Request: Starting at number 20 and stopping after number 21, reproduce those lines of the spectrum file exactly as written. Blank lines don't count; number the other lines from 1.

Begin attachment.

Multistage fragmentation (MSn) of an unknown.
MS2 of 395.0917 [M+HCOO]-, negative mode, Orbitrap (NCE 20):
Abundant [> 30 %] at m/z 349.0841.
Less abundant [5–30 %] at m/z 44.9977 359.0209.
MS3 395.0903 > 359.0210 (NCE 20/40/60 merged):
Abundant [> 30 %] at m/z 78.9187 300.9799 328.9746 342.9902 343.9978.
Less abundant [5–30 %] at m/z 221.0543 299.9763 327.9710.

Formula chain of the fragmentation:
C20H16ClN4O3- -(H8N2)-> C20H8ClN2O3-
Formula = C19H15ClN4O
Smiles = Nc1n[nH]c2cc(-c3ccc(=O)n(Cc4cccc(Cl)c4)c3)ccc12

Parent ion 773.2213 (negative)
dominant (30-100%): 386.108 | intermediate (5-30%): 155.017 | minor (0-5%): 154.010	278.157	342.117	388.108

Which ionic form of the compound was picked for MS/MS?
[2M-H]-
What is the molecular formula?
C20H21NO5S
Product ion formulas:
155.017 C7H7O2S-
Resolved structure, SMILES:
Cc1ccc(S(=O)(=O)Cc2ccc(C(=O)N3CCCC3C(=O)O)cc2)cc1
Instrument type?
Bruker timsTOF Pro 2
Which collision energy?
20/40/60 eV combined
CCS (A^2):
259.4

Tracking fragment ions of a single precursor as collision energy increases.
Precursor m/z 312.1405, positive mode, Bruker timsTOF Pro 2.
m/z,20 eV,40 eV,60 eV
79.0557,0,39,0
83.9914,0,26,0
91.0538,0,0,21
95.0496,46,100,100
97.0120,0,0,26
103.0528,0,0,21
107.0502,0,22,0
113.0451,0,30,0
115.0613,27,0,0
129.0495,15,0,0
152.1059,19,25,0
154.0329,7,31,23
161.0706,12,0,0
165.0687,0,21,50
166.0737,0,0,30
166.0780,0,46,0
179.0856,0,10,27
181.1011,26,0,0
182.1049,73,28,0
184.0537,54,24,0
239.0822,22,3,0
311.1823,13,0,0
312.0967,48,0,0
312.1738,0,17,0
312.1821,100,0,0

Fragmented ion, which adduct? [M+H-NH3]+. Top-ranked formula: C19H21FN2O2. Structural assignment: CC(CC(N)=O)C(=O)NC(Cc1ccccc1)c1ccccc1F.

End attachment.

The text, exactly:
Resolved structure, SMILES:
Cc1ccc(S(=O)(=O)Cc2ccc(C(=O)N3CCCC3C(=O)O)cc2)cc1